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(The question came to my mind when reading an answer but this is just for reference).

Is there a consensus about what up- and down-voting mean for answers? What would be the "voting reaction" to the following thoughts regarding an answer? (note that the up/down voting arrows are labelled "useful/not useful")

  • it is an objectively correct answer, and I think that OP should do that (ex: according the the Wakanda law, you must file vacation 2 weeks before they are due)
  • it is an objectively correct answer, but I think OP should not do that (ex: ..., you can raise the issue with RH because ...)
  • it is an incorrect answer, but I think OP should do that (ex: next time yell at him as well)
  • it is an incorrect answer and OP must not do that (next time punch him in the face)

(note that "objectively" disappeared in the "incorrect" answers because the only ones I could come up with in the third bullet is subjective)

The thing is that people have different opinions and I may or may not agree with them. They may still be "proper" opinions that make sense (the one I referred to is an example - it makes sense but I disagree). Using the word "useful" does not help that much because of its vague meaning (it is "useful" because it gives an opinion (→ upvote), is it "useful" because I agree with it (→ upvote), or the other way round)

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  • according to timeline the question is in the HNQ since yesterday. This means many votes (up) to the answers over there come from random passers by from all over Stack Exchange network (primarily from Stack Overflow) who have no slightest idea about whatever consensus we have at our site, nor any interest to learn anything about it
    – gnat
    Commented Jun 15, 2022 at 13:33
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    "Is there a consensus about what up- and down-voting mean for answers?" - No. Commented Jun 15, 2022 at 14:05

4 Answers 4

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Not really. The metric really just remains "is this useful?" and while you can pick holes in what "useful" means to various people, it's rather the point of voting to arrive at a consensus. When ten people all chime in on a given answer, that answer gets a single score that displays what the community thinks about it. That's our consensus.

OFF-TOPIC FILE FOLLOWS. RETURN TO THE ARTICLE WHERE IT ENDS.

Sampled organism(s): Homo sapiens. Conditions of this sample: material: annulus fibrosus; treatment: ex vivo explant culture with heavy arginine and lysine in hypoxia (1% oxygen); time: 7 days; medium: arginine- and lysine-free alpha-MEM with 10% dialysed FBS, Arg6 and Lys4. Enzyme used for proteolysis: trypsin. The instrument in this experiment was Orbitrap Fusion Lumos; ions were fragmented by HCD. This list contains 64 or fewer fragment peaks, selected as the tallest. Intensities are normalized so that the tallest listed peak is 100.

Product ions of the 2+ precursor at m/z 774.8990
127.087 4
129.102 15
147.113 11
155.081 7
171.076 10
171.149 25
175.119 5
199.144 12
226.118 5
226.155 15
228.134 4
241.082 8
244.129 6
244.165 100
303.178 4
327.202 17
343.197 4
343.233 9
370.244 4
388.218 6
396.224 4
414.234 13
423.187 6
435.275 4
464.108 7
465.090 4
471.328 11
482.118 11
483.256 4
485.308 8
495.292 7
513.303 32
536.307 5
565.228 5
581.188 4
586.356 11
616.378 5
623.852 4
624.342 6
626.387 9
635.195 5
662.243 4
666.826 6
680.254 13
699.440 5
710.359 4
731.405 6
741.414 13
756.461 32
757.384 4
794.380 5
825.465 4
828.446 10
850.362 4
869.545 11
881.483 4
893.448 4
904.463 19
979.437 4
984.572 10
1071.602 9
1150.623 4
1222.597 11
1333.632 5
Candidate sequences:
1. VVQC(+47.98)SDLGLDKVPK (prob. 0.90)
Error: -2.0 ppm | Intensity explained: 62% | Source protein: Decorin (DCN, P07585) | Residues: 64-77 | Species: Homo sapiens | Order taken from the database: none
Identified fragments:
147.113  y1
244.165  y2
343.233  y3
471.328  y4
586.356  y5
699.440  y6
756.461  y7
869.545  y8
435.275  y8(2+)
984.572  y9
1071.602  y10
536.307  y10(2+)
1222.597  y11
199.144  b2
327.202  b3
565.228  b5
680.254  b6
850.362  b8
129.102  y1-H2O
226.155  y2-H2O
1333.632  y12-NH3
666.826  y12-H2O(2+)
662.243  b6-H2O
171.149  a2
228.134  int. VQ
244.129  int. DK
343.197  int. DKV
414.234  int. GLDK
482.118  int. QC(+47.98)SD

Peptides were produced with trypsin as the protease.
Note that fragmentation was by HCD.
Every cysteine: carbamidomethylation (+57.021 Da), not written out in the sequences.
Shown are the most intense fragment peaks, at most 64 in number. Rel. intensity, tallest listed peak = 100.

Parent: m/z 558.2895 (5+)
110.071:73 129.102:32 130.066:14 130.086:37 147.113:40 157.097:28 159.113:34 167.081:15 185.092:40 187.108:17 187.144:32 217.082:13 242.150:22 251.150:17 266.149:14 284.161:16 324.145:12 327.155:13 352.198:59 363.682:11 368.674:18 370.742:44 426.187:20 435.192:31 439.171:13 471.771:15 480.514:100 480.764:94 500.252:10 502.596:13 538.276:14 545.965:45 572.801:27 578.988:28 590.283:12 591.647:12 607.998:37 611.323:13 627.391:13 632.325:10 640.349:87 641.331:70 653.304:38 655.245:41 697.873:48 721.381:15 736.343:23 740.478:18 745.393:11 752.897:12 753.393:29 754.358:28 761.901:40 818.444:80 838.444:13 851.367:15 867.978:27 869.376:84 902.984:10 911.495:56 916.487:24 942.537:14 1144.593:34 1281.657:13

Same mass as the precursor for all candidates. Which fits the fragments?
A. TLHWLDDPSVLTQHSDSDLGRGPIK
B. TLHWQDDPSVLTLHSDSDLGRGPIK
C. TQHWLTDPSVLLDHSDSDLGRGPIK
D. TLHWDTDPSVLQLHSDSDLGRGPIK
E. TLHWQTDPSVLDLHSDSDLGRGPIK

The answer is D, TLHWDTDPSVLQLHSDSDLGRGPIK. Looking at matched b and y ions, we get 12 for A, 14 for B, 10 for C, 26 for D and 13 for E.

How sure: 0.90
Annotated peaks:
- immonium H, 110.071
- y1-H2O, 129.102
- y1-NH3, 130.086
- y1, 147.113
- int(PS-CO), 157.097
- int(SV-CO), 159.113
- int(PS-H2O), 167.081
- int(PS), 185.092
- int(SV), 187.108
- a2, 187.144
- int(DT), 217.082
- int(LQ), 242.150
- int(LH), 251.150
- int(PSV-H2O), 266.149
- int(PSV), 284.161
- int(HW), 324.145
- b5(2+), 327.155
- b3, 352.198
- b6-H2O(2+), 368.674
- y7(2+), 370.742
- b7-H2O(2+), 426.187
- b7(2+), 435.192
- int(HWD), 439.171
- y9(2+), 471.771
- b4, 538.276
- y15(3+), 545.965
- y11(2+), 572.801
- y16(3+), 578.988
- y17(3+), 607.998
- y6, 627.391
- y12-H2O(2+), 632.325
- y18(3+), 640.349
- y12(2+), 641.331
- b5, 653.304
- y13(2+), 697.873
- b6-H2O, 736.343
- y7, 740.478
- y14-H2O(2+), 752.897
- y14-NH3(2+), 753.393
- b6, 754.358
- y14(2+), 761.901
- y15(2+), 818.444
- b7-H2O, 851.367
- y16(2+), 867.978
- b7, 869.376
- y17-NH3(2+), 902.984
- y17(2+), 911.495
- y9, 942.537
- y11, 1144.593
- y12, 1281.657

There's no real need to try and standardise what constitutes a "good" answer, even if it was possible, which it just really isn't. For instance, note how in the examples you give you're judging answers as correct or incorrect as well. That's also often up for debate on our site, much more so than on more technical sites. If there were arbitrary rules that could be put in place to judge answers, we wouldn't need our users any more. :)

In the end it's really the community that brings us to a consensus, not a set of guidelines or on-hover text on the vote arrows. And I think we've proven to be rather good at it.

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You should upvote posts you want to "float to the top" and you should downvote posts you want to push to the bottom (or make easier for the community/roomba to delete). That's it.

Your opinion about what should be more or less visible to readers visiting the site may differ from others in the community, but it's your vote and you should cast it in a way you feel is constructive.

The only thing we're likely to agree on is that you should vote on the content, and not on the person who posted it. For example, if someone wrote a worthwhile question, but subsequently negatively interacts with people in the comments, don't downvote good content, just flag the comments and move on.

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There is no consensus, but I'll let you know a good guideline I apply.

  • Upvote an answer whether I agree with it or not based on how useful it is and how much help it would provide the querent.
  • Downvote an answer which contains incorrect information, unhelpful information, or could harm the querent.

breaking each one down a bit. Upvote something if it's not the best answer, but would still benefit the user. It becomes dicey where the answer contains a mixed bag. Such as when the answer is technically correct, but unwise at best, I may comment, and depending on how wise it is, vote accordingly.

If the question lends itself to multiple options, and the answer is one or more of them, I will tend to upvote.

Now if an answer is technically correct, but a bad move, I will downvote. I tend to downvote answers promoting conflict where there are other options, even if technically correct.

This usually comes into play where being right can be costly. An analogy I use is that to a pedestrian crossing the street. If you have the right of way, and the car isn't stopping, you are going to still get out of the way.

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I mainly just upvote answers that seem useful. I'll upvote answers that are at odds with another answer that I just upvoted if I deem them useful in some cultures. I'll also upvote answers I think are useful even if they're at odds with my own answer.

That's all the criteria I have.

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